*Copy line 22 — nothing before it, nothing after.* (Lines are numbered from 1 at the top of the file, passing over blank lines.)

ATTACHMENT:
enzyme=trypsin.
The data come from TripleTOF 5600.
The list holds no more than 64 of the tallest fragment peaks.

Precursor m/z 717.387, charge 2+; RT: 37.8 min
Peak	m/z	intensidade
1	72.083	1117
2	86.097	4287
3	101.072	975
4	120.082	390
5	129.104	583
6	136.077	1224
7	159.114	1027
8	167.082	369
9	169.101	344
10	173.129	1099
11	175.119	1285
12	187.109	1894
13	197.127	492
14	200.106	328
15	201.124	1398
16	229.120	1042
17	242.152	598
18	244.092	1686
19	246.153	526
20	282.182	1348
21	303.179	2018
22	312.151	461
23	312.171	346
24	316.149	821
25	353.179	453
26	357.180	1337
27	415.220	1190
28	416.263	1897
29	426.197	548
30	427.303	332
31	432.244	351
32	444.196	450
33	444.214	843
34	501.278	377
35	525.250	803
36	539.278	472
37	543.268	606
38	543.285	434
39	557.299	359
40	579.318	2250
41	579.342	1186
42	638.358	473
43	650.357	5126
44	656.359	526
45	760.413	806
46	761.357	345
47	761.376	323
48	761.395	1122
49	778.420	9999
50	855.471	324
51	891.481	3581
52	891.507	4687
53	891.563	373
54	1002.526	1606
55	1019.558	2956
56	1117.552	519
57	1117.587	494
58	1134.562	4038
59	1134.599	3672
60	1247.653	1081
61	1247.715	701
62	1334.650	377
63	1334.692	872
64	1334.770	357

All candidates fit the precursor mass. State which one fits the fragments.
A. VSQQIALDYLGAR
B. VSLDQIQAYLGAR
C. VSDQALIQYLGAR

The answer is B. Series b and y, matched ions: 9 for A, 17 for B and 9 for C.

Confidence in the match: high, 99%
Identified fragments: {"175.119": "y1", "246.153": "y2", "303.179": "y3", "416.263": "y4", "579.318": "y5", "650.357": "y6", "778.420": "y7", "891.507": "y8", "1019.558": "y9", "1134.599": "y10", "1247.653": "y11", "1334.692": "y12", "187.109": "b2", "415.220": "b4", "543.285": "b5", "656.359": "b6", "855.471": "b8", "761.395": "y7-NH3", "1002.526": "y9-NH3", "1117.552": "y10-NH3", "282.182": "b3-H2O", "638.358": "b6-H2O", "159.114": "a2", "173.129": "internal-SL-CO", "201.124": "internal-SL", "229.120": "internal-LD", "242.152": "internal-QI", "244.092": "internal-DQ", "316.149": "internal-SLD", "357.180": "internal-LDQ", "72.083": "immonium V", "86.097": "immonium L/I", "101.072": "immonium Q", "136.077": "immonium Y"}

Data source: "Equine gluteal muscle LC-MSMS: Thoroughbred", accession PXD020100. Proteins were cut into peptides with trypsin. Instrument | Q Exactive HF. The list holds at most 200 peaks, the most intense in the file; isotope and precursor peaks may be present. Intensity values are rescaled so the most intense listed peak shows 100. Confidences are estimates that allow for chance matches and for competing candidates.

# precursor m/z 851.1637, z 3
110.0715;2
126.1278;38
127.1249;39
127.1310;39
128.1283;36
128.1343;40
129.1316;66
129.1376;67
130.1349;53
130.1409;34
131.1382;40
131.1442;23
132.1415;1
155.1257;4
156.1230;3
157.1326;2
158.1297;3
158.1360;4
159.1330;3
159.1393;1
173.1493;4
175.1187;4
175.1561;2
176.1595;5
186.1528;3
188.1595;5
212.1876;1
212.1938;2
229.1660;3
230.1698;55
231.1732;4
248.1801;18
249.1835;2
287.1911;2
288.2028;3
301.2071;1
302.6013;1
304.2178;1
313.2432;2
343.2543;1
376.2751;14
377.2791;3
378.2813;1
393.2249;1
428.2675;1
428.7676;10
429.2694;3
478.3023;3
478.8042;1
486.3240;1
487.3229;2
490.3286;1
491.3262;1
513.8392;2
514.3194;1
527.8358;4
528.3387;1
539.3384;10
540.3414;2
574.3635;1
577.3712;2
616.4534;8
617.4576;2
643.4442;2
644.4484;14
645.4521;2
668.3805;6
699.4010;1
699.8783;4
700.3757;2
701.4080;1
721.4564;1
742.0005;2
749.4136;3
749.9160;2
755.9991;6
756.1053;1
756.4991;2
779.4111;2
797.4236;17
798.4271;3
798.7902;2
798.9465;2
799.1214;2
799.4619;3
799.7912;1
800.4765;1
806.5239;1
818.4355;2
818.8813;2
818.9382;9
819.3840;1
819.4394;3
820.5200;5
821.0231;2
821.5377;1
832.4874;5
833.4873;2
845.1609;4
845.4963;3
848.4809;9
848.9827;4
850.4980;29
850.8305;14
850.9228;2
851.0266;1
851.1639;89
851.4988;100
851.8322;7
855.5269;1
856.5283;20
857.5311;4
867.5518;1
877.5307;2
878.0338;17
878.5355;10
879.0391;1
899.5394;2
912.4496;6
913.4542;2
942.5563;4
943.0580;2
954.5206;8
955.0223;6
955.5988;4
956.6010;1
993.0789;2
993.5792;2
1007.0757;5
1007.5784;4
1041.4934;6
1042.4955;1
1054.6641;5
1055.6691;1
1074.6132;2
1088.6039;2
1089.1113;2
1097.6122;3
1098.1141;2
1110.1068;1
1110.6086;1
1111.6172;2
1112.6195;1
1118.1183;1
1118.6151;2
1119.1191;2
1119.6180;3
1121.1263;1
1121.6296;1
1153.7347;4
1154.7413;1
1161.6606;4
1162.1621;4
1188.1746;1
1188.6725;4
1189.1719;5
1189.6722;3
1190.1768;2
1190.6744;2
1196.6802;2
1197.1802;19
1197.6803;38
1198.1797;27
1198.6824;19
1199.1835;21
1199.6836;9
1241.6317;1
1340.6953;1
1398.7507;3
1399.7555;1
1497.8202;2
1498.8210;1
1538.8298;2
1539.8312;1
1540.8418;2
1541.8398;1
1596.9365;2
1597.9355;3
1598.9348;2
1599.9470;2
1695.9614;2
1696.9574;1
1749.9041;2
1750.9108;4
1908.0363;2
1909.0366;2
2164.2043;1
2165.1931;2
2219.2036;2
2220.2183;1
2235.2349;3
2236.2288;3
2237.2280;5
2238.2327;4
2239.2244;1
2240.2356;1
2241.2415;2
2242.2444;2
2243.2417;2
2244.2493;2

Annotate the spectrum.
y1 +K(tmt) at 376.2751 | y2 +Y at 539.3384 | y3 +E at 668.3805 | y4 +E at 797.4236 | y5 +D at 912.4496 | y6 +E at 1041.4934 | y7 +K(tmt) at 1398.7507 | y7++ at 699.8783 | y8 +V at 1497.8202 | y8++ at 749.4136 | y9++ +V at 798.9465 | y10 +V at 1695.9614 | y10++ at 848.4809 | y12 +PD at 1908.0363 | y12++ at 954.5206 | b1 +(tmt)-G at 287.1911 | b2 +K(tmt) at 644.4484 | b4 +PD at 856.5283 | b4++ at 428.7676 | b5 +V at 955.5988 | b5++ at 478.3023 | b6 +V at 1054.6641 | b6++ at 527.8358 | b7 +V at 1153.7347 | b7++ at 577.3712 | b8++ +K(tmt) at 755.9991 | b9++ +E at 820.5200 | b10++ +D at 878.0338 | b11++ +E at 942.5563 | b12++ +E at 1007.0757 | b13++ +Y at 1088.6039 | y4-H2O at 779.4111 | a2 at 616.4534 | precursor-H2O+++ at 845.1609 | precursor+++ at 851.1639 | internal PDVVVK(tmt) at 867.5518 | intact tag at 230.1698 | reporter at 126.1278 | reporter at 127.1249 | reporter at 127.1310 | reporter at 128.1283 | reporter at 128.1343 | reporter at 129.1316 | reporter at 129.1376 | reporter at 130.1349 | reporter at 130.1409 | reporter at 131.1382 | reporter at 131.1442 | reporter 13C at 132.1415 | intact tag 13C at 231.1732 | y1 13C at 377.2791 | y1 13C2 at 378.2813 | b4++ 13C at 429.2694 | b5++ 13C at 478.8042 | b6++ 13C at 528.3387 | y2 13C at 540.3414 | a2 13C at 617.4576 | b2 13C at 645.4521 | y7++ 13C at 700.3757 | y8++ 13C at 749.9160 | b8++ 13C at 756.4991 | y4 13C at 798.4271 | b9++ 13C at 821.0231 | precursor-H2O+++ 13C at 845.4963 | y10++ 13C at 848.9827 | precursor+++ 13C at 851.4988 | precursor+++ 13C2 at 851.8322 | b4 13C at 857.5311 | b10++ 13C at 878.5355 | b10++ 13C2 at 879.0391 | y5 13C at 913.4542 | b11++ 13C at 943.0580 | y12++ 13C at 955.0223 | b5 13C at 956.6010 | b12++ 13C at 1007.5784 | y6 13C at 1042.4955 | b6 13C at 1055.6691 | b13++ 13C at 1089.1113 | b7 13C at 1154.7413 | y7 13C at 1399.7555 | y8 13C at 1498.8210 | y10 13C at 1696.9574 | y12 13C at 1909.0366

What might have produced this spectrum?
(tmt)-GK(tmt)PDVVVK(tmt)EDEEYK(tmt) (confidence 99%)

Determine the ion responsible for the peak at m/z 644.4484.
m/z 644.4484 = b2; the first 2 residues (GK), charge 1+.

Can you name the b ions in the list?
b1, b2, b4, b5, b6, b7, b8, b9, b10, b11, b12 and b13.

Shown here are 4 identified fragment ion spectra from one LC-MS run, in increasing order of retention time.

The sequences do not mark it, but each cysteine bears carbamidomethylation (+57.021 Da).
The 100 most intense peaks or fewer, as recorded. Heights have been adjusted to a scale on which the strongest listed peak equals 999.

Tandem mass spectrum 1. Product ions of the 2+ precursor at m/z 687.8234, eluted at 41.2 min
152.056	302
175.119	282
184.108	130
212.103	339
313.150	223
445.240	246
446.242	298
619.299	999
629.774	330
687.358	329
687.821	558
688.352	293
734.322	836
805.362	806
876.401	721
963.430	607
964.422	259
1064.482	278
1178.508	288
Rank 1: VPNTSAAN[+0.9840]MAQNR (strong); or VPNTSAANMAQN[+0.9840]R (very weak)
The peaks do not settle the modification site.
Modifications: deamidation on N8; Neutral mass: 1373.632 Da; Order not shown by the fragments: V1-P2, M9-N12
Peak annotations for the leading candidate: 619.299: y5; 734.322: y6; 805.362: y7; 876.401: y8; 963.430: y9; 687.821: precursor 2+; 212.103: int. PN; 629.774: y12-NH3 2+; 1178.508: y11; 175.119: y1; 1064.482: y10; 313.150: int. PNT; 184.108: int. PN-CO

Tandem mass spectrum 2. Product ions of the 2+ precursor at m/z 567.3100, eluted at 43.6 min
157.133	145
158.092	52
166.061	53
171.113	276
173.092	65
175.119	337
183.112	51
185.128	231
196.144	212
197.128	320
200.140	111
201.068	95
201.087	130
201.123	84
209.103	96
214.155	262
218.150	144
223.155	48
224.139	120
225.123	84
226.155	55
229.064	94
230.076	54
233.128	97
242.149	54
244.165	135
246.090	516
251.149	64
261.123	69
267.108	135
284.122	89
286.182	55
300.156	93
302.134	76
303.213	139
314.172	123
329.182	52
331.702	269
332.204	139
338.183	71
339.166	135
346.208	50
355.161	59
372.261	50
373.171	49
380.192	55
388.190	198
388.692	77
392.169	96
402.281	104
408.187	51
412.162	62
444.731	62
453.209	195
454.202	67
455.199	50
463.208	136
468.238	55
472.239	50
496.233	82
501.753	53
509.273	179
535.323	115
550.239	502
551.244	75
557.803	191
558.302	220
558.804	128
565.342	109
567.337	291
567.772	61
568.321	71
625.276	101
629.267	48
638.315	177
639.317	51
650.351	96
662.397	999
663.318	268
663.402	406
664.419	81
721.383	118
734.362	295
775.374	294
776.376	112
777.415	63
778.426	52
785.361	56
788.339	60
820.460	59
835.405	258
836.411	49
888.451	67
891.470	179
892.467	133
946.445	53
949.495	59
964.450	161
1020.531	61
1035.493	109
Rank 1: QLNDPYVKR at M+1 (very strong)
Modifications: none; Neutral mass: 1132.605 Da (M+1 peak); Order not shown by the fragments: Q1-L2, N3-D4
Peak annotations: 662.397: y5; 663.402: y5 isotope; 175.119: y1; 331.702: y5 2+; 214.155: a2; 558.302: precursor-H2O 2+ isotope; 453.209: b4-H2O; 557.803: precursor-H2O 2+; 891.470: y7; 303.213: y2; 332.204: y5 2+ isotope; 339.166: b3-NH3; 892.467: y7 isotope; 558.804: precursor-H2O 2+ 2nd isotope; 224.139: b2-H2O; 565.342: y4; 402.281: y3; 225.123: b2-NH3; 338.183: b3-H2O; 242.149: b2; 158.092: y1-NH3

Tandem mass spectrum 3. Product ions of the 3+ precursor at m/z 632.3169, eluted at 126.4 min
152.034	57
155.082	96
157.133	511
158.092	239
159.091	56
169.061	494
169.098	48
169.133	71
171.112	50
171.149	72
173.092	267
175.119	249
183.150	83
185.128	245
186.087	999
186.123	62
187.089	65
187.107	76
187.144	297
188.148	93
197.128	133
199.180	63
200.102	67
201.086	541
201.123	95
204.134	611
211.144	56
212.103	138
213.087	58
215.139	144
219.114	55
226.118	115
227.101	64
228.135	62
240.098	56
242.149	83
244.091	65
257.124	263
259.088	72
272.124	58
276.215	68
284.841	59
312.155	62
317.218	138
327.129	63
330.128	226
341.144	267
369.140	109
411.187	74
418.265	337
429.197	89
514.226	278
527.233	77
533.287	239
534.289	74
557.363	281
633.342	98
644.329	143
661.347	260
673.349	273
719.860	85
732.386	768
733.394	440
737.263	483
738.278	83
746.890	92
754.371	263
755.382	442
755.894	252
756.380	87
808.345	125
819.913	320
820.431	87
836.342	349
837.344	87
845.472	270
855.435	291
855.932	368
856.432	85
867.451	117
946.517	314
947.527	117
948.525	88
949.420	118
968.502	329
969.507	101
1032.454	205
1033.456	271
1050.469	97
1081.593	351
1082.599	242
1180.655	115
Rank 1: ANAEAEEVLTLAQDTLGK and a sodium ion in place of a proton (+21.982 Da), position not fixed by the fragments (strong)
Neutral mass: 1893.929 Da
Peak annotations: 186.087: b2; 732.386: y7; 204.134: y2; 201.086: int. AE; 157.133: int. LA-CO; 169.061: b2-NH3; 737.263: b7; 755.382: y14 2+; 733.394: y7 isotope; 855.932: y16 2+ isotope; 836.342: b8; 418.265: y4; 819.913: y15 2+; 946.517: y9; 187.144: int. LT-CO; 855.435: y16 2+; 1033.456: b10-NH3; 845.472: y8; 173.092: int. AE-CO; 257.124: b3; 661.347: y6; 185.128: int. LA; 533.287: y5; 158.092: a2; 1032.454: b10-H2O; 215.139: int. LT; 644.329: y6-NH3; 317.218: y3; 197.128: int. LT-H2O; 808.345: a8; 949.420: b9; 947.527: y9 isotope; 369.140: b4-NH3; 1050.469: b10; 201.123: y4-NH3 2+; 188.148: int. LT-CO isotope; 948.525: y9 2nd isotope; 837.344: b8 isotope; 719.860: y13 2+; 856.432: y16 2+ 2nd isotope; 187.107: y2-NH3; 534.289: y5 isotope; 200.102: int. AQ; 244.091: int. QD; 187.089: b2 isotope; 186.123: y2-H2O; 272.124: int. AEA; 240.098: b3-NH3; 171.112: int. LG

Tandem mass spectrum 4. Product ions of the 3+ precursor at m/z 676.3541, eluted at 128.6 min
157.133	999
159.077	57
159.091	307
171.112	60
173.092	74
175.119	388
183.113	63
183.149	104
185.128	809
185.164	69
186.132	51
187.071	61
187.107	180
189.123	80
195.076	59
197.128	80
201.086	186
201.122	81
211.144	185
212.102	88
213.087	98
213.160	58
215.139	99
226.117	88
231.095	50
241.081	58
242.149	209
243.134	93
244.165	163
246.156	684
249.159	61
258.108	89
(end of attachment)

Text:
17	242.152	598